Second, tell a friend who is not a community manager about the situation. They will ( if they are a rational, normal person) laugh hysterically at the situation and give you some perspective on just how ridiculous the user who gave you crap about an apostrophe is. This will remind you that there is a world outside of social media and you shouldn’t let it bring you down.

Lastly, remember: it’s just a job. As CM’s we tend to become freaskishly attached and invested to our community. It’s necessary to be a good CM. But it’s just as necessary to know that this is only a job, not who you are. And users’ responses to your CM identity is not a response to you as a person. Because if the real me had responded that apostrophe bitch this would be an entirely different blog post about my epic firing.

Now go crack open a bottle of two-buck Chuck, turn on Real Housewives of Beverly Hills and and enjoy the real you, who no user can get to.

How do you deal with community backlash? Share your advice and save me from future personal breakdowns in the comments.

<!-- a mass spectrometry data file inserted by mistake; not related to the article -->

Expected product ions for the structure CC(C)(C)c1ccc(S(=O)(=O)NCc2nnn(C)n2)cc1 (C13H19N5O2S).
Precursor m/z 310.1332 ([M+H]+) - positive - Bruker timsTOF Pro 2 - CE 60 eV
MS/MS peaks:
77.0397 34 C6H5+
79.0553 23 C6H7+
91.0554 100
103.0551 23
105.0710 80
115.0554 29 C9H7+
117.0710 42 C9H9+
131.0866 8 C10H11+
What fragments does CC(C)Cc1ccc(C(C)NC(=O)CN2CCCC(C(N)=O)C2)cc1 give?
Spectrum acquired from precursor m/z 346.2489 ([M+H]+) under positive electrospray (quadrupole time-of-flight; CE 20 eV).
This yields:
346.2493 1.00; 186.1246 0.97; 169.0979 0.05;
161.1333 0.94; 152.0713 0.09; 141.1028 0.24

Why recent changes won’t help Facebook

I can’t believe I am actually posting about the changes being made to Facebook. And, more importantly, that I’m going to complain about them. I’m usually of the mindset that the bitching is unnecessary because in two months you will still be checking Facebook freakishly often.I felt the need to write this post because of an interesting article I read yesterday on The Next Web. It’s a short article about what Facebook needs to do in order to start getting users to flock to their new “Subscribe” feature, which, at the time, I knew very little about. I wanted to write a blog discussing some of the key points.

But instead of writing last night, I decided to watch my DVR recording of the Real Housewives of Beverly Hills. It seemed like the best decision at the time!

Fast forward to this morning: I get online this to start writing and what do I find? The entire Facebook landscape has changed overnight. And people are freaking out (duh). And “Subscribes” are the least of their worries.